I spent most of the morning searching for something that’s lost. It’s a terrible feeling, growing in intensity with each emptied drawer and overturned box. The entire contents of my life lived in boxes is now living on my garage floor, splayed out in unadorned splendor. A chaotic history lesson of tax documents and college essays and heirloom photographs. But in the midst of all the things that are there, the thing I want most isn’t. And it’s making me want to throw up.
Throughout my life I have been a journaler; one of those people who pour themselves into pages of lined books because it seems the best, safest place to put them. And because it is the only way one can stay sane. I made no exception during the adoption of my kids. I wrote and wrote and wrote. Sometimes just logistical details, sometimes heart wrenching emotions. But, it is the bedrock of the ‘I Mother Broken’ project.
And it’s lost.
Currently, I’m a hot mess, trying to reassure myself that it will be found. And most likely it will be. But, the state of my emotions right now is evidence of the impact of becoming a mother to my son. It is raw ache and anticipation and elation and uncertainty and insecurity and failure. It’s a story of mercy and love and trust and mistrust and race and culture all bound in a white cover with a drawing of two little Dutch kids. (Which is a story in and of itself that will be told once the said journal is acquired. I’m too teary to work on that right now).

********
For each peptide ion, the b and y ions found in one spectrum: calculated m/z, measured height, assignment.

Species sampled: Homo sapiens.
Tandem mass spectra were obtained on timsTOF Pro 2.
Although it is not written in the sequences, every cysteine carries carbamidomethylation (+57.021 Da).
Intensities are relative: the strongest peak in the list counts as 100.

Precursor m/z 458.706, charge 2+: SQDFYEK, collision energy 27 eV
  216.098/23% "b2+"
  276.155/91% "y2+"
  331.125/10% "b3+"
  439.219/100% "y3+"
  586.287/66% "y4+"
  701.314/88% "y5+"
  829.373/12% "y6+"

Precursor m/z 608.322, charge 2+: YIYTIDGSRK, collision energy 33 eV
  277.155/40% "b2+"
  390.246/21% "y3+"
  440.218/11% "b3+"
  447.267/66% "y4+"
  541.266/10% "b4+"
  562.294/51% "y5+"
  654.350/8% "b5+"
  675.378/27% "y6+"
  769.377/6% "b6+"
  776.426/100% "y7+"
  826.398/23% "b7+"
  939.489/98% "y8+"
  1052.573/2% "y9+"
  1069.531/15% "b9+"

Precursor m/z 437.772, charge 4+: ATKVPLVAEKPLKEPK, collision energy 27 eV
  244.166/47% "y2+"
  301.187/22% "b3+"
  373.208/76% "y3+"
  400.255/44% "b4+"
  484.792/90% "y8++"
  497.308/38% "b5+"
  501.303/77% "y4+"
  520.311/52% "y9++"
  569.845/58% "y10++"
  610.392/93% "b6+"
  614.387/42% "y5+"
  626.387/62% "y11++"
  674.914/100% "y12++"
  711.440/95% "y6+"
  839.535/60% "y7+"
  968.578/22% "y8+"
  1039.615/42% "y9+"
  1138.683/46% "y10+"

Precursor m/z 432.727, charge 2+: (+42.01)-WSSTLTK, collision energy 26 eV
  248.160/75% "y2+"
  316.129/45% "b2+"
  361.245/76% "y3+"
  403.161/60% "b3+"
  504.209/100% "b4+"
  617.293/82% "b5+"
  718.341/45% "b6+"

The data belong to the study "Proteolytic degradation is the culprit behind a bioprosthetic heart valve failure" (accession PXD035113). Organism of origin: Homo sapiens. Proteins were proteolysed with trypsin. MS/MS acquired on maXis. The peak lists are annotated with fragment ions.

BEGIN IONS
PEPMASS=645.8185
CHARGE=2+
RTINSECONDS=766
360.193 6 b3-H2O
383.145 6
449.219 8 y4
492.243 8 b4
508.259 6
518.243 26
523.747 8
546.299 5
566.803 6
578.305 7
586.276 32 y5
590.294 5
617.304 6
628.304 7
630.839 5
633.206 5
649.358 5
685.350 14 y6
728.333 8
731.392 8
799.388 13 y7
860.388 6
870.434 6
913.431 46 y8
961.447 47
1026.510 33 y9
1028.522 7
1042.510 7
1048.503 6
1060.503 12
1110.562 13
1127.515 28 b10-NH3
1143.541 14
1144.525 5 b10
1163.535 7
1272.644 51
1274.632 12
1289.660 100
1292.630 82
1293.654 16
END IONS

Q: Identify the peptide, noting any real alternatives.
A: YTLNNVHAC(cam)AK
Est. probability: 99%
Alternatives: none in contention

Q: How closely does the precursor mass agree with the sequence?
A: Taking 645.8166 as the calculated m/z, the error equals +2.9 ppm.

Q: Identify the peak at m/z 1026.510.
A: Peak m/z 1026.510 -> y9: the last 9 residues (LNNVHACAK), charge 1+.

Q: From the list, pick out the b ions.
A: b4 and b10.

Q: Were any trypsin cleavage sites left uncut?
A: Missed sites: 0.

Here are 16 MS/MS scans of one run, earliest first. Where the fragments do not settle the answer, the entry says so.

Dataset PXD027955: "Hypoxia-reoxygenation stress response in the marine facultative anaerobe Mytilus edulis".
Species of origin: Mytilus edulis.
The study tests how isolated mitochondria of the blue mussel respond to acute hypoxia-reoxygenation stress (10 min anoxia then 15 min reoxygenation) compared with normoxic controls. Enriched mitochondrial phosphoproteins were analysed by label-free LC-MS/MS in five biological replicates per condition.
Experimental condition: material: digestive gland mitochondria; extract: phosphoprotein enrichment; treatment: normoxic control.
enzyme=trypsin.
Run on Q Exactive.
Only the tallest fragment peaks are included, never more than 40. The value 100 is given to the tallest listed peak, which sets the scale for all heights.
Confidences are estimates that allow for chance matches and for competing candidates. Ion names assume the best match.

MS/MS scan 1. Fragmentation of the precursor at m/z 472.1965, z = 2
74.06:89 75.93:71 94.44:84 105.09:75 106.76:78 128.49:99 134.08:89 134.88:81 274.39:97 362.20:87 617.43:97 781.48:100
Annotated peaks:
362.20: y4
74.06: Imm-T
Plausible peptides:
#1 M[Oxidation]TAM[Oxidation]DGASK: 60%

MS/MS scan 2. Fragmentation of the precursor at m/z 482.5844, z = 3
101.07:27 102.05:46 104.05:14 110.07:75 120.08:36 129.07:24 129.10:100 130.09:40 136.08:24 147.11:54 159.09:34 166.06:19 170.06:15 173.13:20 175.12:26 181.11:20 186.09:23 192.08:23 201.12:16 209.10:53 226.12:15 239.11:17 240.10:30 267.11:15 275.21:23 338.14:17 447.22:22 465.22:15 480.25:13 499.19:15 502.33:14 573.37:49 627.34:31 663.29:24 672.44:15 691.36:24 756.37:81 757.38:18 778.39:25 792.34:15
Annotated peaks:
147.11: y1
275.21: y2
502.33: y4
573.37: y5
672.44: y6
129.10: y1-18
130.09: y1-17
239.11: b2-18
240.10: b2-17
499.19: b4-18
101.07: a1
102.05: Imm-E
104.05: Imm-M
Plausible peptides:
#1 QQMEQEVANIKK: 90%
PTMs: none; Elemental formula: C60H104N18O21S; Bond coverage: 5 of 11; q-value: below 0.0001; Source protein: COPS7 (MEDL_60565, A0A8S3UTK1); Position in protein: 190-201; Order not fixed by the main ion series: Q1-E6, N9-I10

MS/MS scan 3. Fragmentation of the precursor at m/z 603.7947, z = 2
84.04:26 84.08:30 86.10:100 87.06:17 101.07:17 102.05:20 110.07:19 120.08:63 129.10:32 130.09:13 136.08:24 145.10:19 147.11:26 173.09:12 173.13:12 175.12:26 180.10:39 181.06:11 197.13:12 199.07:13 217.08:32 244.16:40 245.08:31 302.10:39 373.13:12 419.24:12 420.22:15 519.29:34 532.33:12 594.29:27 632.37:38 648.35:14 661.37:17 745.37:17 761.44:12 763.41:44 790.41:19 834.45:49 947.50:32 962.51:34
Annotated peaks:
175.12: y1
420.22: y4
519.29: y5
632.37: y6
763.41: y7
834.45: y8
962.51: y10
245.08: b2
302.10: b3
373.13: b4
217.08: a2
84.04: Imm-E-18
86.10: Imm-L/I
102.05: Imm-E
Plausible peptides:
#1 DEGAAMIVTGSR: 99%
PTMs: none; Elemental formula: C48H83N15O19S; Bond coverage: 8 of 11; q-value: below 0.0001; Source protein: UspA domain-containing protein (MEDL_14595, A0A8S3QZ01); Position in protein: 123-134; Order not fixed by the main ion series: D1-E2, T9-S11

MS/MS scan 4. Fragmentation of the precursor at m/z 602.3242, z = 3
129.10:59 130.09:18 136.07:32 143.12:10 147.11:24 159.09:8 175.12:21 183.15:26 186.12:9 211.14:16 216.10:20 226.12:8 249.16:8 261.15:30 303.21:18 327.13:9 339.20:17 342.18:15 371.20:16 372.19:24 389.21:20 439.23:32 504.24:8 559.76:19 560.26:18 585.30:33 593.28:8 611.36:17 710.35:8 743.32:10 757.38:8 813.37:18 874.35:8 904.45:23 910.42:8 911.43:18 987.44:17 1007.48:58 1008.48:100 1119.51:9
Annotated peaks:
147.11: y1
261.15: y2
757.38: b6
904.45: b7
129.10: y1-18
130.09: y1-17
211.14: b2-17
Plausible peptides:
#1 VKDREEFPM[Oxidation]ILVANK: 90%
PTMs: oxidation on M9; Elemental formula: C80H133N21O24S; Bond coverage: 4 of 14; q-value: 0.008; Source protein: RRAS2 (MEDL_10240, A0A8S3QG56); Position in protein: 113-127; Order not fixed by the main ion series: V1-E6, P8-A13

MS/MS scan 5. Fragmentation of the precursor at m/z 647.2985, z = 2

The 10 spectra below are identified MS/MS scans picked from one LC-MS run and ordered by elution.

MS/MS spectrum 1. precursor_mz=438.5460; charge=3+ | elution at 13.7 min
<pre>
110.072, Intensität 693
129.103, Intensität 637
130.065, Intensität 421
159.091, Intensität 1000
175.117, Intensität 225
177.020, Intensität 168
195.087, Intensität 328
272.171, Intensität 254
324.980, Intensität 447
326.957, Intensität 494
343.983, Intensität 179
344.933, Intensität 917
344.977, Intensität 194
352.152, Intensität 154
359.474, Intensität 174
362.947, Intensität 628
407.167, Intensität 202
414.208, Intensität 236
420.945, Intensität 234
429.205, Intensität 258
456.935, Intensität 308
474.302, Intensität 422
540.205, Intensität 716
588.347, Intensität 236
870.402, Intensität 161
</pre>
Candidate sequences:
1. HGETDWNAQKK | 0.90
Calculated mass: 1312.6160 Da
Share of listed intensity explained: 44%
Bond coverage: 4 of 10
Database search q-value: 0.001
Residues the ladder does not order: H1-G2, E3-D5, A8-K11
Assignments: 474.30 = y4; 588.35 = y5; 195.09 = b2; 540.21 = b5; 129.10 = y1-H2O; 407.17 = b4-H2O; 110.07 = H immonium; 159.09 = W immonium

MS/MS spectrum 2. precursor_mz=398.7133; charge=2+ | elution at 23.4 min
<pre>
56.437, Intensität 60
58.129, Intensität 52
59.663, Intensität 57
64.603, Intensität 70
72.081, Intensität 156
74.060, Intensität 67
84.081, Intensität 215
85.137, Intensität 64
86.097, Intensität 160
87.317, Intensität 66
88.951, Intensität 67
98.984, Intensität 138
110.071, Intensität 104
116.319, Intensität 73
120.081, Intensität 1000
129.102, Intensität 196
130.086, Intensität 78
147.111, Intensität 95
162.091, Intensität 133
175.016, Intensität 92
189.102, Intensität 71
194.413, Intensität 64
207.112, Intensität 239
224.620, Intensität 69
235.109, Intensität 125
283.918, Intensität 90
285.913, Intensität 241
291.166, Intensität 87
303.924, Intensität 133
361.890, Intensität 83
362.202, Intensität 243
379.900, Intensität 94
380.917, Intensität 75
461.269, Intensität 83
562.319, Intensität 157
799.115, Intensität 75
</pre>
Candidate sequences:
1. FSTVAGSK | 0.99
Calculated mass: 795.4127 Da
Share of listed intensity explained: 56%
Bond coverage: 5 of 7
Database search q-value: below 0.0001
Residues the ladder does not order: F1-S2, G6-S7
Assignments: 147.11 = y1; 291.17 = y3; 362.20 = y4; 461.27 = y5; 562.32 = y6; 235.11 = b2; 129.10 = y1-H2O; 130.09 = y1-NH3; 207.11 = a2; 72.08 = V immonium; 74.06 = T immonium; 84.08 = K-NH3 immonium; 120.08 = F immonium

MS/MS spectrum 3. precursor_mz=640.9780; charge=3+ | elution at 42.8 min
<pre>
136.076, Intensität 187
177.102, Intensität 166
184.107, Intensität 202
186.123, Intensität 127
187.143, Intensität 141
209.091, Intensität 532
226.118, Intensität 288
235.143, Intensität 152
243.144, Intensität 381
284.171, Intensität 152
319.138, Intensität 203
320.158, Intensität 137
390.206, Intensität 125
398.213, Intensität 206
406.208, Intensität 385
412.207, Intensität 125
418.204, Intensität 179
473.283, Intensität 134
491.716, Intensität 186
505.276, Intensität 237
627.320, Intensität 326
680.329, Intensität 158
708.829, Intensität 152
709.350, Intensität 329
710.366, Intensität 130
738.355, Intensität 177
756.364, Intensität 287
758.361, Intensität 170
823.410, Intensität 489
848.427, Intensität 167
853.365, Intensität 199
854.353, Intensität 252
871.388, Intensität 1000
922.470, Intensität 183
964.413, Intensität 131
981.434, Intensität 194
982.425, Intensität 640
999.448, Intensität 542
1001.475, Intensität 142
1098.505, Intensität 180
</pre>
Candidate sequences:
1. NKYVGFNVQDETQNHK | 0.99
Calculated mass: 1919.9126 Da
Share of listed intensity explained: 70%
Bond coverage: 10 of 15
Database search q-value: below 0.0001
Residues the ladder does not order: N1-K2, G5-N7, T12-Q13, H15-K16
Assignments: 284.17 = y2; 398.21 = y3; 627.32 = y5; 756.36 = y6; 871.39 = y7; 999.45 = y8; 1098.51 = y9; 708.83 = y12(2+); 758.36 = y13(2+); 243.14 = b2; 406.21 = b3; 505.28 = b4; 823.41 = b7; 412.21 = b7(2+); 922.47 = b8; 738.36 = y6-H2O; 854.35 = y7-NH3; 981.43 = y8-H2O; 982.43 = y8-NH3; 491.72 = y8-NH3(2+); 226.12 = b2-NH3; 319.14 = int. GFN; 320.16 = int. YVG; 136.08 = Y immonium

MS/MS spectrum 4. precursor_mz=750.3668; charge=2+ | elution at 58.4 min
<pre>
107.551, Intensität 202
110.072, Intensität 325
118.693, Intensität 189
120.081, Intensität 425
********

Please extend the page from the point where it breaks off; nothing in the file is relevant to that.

And it’s lost. And accompanying the loss of the actual item is the feeling of time passing by; of kids growing up; of me growing forgetful and new memories taking place of the old.
I don’t want to forget. I don’t want to forget what it was like to meet my kid for the first time. I don’t want to forget what it was like to hold his hand. I don’t want to forget the sound of his voice when he spoke his native language. I don’t want to forget.
But, I will. And that is one of the most important aspects of my journals during this time. To be the conduit for my memory when it fails. To vent heated emotions that, with a return glance later in life, prove that time heals and that the past informs our future. To learn from the musings of my young self and be reminded that life is beautiful even when I’m face down in the weeds.
And in an interesting turn of events, while taking a quick break and lamenting once again over the lost journal, I found an earlier one. A journal from our very first trip to Uganda.
The trip where we met our future son for the first time. It’s not heartfelt or descriptive or poetic, but considering what I know now…it’s pure gold.